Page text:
Thursday, August 2, 2012
Continuing drought conditions are forcing some Kansas livestock producers to downsize small herds, resorting to a livestock sell-off, because it’s too costly not to. Livestock auction managers say they’re seeing some cattle being sold earlier than normal.
Livestock producer Larry Nutsch says, "Yea, we're coming in 45 to 60 days early. The weight gains have dropped tremendously."
And when cattle lose weight, the producer loses money.
"Well, we're seeing cattle, especially here in the last two weeks,” says RB Cattle Company buyer Richard Behrends, “that cattle are coming off of grass because the producers are out of grass or out of water or both."
Sometimes, it’s the landowner asking renters to move livestock off because the landowner doesn’t want the grass damaged beyond its ability to recover when rains return.
"If we don't get rain in the next 30 to 60 days we damage our grass tremendously for next summer," says Behrends.
Some of you city folks might just think this is rural problem effecting ranchers and farmers. But think again. The drought issues causing these ranchers to bring their herds to market early will impact the price you pay for a hamburger or steak eventually.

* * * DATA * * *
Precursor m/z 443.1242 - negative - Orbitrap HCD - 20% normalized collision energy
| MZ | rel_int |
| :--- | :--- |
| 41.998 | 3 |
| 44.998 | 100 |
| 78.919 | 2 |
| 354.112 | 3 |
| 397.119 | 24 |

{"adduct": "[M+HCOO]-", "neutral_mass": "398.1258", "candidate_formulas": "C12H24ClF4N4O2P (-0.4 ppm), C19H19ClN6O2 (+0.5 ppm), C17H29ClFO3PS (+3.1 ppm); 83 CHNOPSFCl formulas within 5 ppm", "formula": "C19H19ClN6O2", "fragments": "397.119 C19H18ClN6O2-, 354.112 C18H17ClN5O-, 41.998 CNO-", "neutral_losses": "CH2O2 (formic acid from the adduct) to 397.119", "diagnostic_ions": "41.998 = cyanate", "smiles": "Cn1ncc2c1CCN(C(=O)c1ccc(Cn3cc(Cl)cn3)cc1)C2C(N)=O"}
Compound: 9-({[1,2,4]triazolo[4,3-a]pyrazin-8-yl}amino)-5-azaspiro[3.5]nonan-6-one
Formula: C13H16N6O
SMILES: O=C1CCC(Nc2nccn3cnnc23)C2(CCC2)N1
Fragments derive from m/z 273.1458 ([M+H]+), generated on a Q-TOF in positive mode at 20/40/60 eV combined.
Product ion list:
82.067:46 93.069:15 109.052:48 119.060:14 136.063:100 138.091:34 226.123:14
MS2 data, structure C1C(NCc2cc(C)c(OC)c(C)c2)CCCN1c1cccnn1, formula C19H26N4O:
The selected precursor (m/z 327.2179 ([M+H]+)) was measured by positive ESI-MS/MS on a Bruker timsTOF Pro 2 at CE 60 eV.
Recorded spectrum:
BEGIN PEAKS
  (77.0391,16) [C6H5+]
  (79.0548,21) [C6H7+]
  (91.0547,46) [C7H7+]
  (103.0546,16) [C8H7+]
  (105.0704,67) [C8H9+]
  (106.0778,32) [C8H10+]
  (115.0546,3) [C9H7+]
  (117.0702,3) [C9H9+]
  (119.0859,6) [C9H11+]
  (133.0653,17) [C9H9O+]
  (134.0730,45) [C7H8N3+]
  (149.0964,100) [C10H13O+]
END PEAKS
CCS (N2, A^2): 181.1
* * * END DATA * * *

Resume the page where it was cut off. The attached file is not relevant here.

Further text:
In the short-term, meat prices are actually expected to go down, because more livestock is coming to the market. But in the long-term, prices will rise, because the cattle sold are lighter, being sold earlier, plus some cows won’t produce a calf, which would later be sold.
"We brought cattle in off grass early probably 30 days early out of an area in the Flint Hills which just didn't catch any rain this summer and they come up 60 to 70 pounds light," says livestock producer Greg Wolf. "The longer we're out there, the worse it's getting."
It isn’t what they want, but they’re managing herds according to the supply of grass and feed they can afford.